"This system would not have perpetuated itself if mortality were a big problem," said Robert E. Gill Jr., a biologist with the U.S. Geological Survey, who headed the study, published in October by The Royal Society.

(Top marks to anyone who spotted my photo is of a Black-tailed Godwit; I haven’t got a picture of a Bar-tailed Godwit!)

Monday, 17 November 2008

Never Steal a Student's Laptop

A thief learned the mistake of trying to steal a law student's laptop last week. Armed with a baseball bat, the intruder, Gabriel Saucedo, allegedly climbed through an open window into Alex Botsios' apartment at Arizona State University, waking the student and threatening to smash his head in.

Botsios was willing to let Saucedo take his wallet and guitars. Then the robber made the mistake that ultimately landed him in the hospital -- he went for the laptop. According to Botsios, he said "Dude, no -- please, no! I have all my case notes...that's four months of work!" Saucedo, obviously underestimating the fury of an overstressed, overworked first-year, was unsympathetic. That's when Botsios could take no more. Wrestling Saucdeo to the floor, Botsios separated the bat from the thief and repeatedly punched him in the face.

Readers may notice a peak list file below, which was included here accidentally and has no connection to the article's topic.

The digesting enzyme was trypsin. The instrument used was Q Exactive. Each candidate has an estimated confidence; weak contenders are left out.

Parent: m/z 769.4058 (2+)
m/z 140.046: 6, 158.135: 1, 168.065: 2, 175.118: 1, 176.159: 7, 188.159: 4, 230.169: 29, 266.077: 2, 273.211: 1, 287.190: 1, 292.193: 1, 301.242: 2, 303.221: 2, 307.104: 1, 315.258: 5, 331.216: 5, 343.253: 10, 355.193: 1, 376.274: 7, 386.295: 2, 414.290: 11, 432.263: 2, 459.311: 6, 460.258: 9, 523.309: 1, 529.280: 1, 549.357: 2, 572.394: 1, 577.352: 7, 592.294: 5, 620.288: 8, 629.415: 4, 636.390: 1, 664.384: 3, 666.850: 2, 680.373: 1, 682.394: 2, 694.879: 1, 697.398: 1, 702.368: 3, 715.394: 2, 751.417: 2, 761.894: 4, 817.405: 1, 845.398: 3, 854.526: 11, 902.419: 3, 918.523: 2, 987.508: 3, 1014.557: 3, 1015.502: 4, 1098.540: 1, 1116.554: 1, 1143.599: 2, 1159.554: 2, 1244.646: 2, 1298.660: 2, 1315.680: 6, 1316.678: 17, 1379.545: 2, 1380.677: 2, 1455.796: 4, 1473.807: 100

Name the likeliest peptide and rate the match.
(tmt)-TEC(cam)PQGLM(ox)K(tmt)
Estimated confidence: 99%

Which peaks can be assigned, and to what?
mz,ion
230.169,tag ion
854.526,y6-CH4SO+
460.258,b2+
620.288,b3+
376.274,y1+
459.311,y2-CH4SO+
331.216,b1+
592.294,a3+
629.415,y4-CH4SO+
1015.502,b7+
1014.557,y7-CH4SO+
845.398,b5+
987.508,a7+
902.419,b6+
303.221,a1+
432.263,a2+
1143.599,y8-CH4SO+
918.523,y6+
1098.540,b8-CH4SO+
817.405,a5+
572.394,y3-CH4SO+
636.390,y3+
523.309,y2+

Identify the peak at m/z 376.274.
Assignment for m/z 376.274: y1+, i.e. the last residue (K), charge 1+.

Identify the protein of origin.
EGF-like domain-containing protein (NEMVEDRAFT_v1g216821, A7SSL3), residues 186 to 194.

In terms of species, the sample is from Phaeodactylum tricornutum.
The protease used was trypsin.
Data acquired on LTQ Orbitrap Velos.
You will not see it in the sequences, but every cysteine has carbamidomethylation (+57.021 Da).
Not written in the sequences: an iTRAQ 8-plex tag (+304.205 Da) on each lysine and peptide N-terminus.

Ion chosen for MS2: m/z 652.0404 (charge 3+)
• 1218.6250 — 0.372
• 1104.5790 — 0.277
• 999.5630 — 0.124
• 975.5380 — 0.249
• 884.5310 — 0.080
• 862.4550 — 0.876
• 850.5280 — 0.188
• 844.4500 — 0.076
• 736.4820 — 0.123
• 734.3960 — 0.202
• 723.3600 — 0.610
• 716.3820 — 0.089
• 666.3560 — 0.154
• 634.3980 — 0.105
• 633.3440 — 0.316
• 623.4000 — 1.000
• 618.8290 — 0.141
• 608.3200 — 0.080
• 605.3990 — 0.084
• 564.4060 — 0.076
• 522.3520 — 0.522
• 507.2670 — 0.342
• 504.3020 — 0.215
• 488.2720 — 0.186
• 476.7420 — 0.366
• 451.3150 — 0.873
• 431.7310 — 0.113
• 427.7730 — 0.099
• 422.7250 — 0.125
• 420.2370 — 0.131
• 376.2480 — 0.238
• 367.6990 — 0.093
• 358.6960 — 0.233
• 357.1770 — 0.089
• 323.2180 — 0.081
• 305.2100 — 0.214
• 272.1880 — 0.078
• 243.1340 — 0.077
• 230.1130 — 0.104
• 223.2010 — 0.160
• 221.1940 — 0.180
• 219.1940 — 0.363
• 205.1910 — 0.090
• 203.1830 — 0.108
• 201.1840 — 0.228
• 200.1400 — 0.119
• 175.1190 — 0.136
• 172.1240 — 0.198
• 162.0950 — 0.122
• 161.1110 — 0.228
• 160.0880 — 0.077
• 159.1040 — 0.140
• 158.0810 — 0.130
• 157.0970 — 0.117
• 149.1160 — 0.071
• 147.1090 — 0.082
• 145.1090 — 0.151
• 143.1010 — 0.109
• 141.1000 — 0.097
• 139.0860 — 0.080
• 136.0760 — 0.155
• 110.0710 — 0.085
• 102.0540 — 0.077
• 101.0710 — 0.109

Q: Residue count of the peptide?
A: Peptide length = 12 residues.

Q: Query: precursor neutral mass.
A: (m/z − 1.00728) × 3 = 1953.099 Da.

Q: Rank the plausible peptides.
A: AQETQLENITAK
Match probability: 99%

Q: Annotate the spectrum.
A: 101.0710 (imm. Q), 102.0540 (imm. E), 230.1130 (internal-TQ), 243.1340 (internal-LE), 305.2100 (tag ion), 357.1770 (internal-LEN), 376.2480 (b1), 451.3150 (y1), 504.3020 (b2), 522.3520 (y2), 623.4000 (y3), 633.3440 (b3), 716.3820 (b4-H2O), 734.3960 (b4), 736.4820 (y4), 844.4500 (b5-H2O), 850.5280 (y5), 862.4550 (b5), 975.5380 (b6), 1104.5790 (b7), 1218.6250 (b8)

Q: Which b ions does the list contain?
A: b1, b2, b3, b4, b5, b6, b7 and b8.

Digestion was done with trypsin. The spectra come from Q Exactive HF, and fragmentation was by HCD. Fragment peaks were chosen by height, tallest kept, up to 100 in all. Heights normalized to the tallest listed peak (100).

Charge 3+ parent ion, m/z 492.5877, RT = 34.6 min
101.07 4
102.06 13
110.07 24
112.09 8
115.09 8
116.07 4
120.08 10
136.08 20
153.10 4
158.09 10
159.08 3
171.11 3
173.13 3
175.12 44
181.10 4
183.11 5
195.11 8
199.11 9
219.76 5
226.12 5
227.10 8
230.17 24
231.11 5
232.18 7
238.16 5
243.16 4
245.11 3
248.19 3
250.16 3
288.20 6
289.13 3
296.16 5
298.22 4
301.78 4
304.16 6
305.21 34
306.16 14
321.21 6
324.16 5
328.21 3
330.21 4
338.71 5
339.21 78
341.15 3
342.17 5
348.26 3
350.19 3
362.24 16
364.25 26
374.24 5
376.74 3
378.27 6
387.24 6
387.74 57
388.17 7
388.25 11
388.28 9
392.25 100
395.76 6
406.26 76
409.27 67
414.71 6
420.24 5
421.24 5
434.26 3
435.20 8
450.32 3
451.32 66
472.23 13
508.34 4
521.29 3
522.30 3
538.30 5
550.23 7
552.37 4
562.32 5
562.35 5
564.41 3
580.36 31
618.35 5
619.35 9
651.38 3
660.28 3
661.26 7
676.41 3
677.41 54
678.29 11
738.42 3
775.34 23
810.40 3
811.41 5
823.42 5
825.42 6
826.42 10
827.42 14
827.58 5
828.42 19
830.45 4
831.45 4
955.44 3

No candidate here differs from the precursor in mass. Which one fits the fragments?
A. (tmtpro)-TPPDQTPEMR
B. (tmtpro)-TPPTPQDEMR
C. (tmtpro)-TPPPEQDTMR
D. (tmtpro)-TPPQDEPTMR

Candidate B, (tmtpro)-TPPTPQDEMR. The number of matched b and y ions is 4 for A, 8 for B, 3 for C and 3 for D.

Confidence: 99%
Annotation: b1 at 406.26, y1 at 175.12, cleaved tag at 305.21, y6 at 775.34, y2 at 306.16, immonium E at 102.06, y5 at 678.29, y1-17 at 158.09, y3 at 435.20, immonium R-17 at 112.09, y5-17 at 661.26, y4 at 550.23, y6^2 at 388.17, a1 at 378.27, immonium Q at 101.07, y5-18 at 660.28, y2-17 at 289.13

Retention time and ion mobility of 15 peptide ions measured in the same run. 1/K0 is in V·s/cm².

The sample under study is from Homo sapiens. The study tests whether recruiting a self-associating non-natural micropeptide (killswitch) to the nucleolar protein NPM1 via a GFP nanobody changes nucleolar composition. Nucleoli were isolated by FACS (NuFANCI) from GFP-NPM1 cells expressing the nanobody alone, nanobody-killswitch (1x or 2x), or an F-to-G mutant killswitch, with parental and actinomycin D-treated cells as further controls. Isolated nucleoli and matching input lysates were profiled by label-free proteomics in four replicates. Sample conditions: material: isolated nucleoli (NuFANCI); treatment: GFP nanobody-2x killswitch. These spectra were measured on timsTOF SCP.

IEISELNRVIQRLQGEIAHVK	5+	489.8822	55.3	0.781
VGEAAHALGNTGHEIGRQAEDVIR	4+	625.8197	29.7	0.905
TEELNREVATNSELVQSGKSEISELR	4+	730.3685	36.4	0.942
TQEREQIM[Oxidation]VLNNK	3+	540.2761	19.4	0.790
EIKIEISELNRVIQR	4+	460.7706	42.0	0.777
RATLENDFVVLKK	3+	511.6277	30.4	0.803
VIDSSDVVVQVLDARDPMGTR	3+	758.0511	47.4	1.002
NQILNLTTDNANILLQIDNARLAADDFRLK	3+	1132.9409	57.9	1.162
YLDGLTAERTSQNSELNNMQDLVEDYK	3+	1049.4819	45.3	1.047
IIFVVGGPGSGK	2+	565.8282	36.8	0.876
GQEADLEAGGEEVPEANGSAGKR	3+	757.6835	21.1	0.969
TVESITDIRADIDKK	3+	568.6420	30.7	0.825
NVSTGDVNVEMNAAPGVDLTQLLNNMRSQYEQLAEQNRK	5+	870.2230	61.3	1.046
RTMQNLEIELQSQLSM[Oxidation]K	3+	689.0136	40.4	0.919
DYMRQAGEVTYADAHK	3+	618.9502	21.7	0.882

When it was all over, police had to get Saucedo (above) stitched up before charging him with armed robbery and kidnapping, while Botsios only suffered some scrapes and a bruised knuckle. Most importantly, at least to the student, is that his laptop, which he called "his baby," escaped unharmed. Next time, Saucedo might want to try robbing a third-year student, as they're generally considered more docile.

Strictly Votes

Oh dear, the controversy continues. John was once more saved by the public. As a result the dance off was between Cherie and James and Lisa and Brendan.

Craig voted to keep Lisa, Arlene voted to keep Lisa, then Bruno voted to keep Cherie... That left the casting vote to a very grumpy Len who thought John should not have escaped his fate. Grumpy Len voted for Lisa so Cheri left the competition in week 9...

Can’t wait for next week.

Sunday, 16 November 2008

Rare rhino birth